Sunday, September 20, 2009

Opinions Gone Wild

Well, I've still got some great education questions that I'd like to answer, so I'm back on that today. The Colonel and Luckeyfrog asked two questions that I think dovetail nicely, so I'm going to answer those today.

The Colonel wanted to know when school became so "student-focused." He seems to feel that many excuses are made for kids these days and that teachers are bending over backwards to accommodate them. He clarified by saying that he didn't mean children with documented disabilities, but just regular kids.

In my opinion, there's one big reason for this and then a couple of smaller ones. First and foremost, in this country, education is a right and not a privilege. Regardless of how well a person does or whether or not they show any interest, a person is still required to attend school for most of their young lives. In many states the age a person is allowed to drop out of school is seventeen or eighteen, which means that they will be in the system until adulthood. Furthermore, most states have every single student on a college-prep curriculum.

Piled on top of that are the requirements that teachers have. Teachers are judged on many, many criteria including the number of students who pass their class, the number of students who pass the state test, and possibly even the attendance of their students. When I worked in Texas I received a note from my principal stating that I had more students failing my class than the maximum recommended guideline of 10%. One of my students was a drug addict who had not come to school in over a month. My class only had five students. When one out of five is failing, that means 20%. I'm not sure what they wanted me to do about it--pass a student who didn't attend? When I worked in Arkansas, we were given a number of students expected to pass the state test each year. Every year we fell short and the next year the number would be even higher. Logic just doesn't enter into the equation. Some states link the state test to graduation, but Arkansas wasn't one of them. Basically, the students had no incentive to pass the test. None.

So there's a lot of pressure on teachers to pass students--to accommodate them. Personally, I think it's great when teachers bend over backward to enhance student learning, but many times these measures lead teachers to grade inflate or to create enough easy grades so that no one fails.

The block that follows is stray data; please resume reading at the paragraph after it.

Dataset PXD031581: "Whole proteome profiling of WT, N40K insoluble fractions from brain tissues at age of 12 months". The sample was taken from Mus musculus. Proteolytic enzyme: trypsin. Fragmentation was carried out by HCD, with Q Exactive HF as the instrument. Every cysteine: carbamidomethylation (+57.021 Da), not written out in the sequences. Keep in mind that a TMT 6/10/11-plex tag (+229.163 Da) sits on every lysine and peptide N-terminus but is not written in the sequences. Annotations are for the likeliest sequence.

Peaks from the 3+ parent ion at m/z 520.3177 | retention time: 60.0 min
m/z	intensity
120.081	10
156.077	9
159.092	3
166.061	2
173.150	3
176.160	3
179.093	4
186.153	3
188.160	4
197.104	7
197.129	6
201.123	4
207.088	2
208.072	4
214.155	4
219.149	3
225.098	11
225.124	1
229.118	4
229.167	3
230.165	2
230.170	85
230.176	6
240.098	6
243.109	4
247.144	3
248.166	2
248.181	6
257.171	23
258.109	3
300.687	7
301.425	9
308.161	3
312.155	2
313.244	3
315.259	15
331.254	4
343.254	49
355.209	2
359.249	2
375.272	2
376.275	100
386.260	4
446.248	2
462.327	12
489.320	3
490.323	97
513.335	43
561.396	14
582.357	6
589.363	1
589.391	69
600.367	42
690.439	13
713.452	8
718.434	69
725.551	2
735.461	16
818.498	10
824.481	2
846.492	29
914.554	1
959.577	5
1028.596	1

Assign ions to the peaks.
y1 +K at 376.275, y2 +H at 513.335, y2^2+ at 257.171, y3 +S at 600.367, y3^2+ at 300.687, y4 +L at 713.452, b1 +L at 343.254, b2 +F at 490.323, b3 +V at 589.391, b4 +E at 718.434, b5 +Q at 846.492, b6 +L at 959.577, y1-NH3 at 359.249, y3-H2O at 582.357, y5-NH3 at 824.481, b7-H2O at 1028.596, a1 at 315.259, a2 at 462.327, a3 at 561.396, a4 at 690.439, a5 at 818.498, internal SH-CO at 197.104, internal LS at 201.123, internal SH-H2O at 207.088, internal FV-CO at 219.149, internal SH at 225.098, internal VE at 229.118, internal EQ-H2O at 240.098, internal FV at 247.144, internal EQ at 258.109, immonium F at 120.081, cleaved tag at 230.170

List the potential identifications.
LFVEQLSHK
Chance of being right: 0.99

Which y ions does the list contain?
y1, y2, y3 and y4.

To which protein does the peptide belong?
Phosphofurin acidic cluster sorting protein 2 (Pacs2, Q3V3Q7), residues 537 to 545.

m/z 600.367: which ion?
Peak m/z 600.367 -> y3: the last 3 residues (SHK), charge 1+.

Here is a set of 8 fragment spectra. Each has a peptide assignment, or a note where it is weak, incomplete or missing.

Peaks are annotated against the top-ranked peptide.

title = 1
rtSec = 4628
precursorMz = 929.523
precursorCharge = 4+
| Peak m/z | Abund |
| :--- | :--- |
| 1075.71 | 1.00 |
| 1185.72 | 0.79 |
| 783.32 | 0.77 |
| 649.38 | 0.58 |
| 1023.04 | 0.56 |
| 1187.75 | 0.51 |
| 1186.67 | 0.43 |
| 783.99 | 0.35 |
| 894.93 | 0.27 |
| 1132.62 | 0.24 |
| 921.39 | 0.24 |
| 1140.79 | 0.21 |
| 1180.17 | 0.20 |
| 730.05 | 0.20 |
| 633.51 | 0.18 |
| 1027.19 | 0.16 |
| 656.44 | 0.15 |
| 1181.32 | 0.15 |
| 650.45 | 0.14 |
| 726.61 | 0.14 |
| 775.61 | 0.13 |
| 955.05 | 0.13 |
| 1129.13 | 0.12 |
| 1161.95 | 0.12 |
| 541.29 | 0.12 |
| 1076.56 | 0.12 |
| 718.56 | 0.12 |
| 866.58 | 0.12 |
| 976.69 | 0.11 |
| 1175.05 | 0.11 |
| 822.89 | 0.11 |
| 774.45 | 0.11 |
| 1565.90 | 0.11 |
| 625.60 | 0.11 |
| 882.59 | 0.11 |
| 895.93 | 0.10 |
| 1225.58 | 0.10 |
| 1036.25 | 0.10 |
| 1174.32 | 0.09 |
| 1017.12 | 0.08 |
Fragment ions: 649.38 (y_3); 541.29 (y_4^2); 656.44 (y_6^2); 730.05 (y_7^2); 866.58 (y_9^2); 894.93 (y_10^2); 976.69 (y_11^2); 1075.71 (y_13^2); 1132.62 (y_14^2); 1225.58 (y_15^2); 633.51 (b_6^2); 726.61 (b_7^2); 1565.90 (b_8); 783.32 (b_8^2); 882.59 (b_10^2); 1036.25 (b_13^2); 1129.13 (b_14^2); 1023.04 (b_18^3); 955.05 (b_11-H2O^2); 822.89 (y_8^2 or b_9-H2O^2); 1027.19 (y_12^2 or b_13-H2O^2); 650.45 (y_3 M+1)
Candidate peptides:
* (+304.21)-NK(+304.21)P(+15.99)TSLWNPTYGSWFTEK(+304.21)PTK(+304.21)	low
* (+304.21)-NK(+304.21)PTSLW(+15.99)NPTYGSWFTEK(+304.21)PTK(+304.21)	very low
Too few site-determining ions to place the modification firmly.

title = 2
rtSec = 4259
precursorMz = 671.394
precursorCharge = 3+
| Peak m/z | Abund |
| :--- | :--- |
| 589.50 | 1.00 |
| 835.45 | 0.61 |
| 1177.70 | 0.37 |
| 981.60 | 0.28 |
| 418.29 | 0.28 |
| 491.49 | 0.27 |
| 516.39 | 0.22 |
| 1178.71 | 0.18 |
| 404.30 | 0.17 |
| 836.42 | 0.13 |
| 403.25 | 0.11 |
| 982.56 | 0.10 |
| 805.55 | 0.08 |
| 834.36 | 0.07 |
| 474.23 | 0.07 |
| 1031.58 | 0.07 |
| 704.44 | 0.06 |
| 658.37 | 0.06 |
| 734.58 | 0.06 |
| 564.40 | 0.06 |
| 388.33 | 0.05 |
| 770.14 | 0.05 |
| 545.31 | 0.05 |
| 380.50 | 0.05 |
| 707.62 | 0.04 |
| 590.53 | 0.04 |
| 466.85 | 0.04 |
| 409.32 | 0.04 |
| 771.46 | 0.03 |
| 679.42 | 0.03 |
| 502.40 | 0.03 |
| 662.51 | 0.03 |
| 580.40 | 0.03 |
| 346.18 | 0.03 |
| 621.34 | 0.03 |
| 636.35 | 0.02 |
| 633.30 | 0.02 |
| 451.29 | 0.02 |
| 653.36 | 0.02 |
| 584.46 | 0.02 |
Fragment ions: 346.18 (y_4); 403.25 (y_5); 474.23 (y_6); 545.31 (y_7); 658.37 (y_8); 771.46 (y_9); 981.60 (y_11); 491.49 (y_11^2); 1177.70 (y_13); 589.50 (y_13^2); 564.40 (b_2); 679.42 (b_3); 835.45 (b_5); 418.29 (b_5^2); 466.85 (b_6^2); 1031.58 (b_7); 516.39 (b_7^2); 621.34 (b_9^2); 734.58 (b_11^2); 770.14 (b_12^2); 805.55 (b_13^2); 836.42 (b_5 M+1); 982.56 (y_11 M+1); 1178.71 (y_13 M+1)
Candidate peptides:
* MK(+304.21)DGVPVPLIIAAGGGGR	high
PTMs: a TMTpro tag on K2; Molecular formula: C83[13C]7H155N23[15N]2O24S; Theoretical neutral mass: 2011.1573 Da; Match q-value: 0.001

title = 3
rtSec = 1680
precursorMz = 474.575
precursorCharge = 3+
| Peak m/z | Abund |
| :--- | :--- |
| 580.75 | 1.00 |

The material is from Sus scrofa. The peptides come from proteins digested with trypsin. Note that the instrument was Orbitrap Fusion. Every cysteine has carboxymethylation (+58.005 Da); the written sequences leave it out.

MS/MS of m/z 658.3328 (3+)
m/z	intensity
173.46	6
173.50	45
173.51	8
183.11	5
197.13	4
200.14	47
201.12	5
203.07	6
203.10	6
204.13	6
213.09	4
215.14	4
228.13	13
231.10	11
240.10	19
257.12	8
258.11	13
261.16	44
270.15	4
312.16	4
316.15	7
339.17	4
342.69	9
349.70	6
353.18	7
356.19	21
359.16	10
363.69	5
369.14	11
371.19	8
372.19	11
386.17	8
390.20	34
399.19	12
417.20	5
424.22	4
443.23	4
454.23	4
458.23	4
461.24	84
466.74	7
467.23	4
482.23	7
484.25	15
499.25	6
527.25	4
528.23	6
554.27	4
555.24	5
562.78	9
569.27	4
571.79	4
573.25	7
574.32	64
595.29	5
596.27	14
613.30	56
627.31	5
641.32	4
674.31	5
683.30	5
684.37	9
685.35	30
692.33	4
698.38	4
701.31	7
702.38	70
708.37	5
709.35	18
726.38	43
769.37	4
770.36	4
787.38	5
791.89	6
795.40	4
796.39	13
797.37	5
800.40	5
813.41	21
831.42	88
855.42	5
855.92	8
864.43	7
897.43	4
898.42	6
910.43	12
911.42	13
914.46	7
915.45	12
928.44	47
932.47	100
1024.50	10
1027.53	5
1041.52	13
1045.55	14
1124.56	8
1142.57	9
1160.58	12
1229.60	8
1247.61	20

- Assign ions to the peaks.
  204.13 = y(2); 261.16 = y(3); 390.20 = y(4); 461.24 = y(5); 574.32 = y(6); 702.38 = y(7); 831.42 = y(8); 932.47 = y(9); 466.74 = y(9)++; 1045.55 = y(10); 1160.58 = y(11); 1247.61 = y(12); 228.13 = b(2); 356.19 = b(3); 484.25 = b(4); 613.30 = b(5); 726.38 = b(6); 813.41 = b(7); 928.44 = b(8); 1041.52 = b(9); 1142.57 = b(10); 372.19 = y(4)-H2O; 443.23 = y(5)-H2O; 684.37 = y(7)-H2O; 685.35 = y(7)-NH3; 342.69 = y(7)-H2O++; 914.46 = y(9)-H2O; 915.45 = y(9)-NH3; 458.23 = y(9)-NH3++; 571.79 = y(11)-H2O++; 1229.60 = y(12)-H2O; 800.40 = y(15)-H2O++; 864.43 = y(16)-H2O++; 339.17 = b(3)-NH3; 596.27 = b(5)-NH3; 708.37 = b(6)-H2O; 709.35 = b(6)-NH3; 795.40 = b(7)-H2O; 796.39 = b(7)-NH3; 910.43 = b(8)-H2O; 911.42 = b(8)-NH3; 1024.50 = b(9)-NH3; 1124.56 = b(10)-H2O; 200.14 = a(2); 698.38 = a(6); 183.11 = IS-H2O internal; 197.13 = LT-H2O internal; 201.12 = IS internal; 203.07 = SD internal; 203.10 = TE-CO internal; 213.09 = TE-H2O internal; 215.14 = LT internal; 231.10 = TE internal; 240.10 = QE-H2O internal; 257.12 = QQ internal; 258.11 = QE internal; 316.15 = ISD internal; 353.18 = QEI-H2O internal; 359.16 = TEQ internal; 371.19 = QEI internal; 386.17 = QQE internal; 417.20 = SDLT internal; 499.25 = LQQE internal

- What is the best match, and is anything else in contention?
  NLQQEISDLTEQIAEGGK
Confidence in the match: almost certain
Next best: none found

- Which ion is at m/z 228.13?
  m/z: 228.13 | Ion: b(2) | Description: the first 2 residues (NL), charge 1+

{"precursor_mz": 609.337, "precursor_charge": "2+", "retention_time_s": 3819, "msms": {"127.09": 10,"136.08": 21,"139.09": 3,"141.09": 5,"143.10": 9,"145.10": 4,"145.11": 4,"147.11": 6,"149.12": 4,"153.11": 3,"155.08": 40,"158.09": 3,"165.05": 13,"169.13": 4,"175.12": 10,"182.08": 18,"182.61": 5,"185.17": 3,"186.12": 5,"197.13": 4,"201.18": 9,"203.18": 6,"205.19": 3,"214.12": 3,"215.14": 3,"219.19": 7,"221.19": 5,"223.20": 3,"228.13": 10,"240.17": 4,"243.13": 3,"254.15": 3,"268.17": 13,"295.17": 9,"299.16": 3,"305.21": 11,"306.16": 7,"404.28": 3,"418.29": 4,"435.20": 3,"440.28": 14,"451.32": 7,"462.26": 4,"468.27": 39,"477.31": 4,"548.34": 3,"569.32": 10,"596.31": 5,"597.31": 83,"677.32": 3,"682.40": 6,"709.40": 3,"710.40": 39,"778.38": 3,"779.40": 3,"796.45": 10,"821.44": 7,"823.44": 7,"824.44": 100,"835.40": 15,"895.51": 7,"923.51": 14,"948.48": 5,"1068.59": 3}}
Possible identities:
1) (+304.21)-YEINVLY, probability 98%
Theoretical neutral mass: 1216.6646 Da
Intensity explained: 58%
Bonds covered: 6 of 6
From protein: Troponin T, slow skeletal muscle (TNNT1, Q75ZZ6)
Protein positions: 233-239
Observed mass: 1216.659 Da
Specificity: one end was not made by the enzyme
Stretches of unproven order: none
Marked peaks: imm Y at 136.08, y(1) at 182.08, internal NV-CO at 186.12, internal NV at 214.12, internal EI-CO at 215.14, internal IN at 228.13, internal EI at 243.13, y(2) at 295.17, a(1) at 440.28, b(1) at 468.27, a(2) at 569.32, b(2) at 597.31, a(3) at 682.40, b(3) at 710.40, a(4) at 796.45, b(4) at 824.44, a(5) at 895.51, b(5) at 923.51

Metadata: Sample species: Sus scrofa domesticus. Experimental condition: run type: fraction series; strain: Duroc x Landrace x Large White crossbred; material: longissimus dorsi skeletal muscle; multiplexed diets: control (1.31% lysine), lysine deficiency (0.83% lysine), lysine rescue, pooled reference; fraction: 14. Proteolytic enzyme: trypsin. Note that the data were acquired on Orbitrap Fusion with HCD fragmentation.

But Luckeyfrog wanted to know about another group of students that might appear in her class--those with disabilities that are in the mainstream curriculum. When I was in school, this wasn't discussed AT ALL. I had no idea what it even meant. I had trial by fire, though, as my first teaching assignment had mainstream kids and every job after that actually involved developing modification plans for my students. Here's a quick list of what worked for me:

  1. Give students a word bank of choices.

  2. Make sure a word bank has about five choices in it--giving them fifteen choices isn't helpful.

  3. When giving a multiple choice test, eliminate one or two of the choices depending on the student.

  4. Assign only evens or odds on a worksheet.

  5. Put students in pairs and let them read to each other--let students divvy up the material.

  6. Try to plan lessons that appeal to different learning modalities--consider visual and tactile experiences as well as auditory.

  7. Consider contract grading for students who seem dejected.

  8. During seat work, sit next to students and work with them or pull a small group of kids who struggle.

  9. If giving notes, consider creating a "note helper" for students--a sheet with blanks to be filled in rather than just writing down everything you say.

  10. When giving notes, walk around the room and tap desks of students easily distracted.

  11. Try a variety of seating strategies.

  12. When teaching a subject like math or science, focus on the subject and try to remove all barriers to the material. If the child has trouble reading, see if there's an audio version of the book or text book. If the child has trouble writing, allow them to give you answers orally. Getting hung up on what they can't do can lead to a loss of learning. Being unable to read or write doesn't' mean that their brains can't process other types of information. I had one student who could barely read, but who could solve complex algebra problems in his head.

  13. Above all, focus on student strengths and work from there.

Standing practice. I can't get him to look at me because he's too busy smiling at my computer's iTunes.